Subject to the vagaries of air travel, I will arrive in Sydney later today to attend the UNSW Legal Education Conference. I’ll be presenting with my colleagues Alex Steel and Melissa Castan on some work we are doing developing a taxonomy of legal education research. More on that in another post.
In this post, I outline my thoughts on the state of publishing in Australian legal education. I’ll be presenting these as part of a plenary panel at the conference.
Over the recent decade-and-a-bit, higher education has seen a welcome focus on student learning. This has raised expectations of professionalism in university academics in terms of the scholarship of learning and teaching, with (we assume) concomitant improvements in teaching and ultimately, student learning.
At the same time however, research metrics have dominated in the academy. In particular, the way in which research is measured and valued depends on a critical mass of research in a particular field, and the capacity of institutions to weave a narrative around that research in terms of utility and impact.
You might believe that research into teaching – including legal education – might fulfill the utility and impact requirements. However the structure of the measuring system predicates against celebrating legal education scholarship. This has become even more so since the demise of the Office of Teaching and Learning, and its grants program.
Other challenges include the scarcity of specialist journals publishing in legal education, and the difficulty in publishing legal education research in generalist law journals. Further, and as John Flood has observed, legal education scholars are frequently legal scholars first – resulting often in a lack of capacity to engage in interdisciplinary methods. This can tend to hold back the potential for research-led innovation in legal education.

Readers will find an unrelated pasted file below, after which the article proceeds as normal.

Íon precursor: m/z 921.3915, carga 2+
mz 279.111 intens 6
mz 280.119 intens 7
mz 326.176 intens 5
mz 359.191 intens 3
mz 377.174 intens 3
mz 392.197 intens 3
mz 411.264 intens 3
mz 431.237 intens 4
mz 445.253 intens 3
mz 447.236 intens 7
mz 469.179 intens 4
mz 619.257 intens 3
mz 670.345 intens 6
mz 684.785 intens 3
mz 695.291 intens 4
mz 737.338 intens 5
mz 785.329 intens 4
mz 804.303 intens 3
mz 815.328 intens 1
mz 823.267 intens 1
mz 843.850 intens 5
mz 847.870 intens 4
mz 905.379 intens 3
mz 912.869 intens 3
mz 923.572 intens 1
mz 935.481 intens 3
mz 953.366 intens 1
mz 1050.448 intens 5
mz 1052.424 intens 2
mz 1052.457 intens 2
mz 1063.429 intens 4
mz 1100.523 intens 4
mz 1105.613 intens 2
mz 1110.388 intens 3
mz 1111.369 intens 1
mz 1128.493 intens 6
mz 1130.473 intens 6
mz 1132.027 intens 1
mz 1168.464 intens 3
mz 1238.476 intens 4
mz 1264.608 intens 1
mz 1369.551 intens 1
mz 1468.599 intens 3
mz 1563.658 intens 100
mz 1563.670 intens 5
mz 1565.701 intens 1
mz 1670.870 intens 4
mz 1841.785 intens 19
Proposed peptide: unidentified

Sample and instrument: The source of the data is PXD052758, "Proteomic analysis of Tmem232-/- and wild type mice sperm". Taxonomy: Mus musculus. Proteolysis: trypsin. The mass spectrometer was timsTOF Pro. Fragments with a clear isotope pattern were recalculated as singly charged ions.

For legal academics, there is little incentive to embark upon legal education research – the poor cousin of legal research proper. Indeed, anecdotally, some institutions actively discourage (I have even heard ‘forbid’) research into legal education.
Yet never has there been a stronger case for research into legal education. In the first place, legal education shapes – or has the power to shape – the law itself. In short, legal education is law. What we teach law students, and how we do so, is central to the lawyer they will become.
But importantly also, the impact of technologies on legal practice and on law demands that we think differently about legal education. To do this, we need research. This research needs to support claims that we break free from the now considerably outdated modes of legal education. Rather than reproducing existing structures of law and legal practice, we rely on research:
compris[ing] creative and systematic work undertaken in order to increase the stock of knowledge – including knowledge of humankind, culture and society – and to devise new applications of available knowledge.
It is now up to the legal academy to guide the profession, the regulators, and the judiciary in re-imagining legal education that will equip graduates for contemporary and future practice that is significantly altered in the face of ubiquitous digital technologies.
Over to you.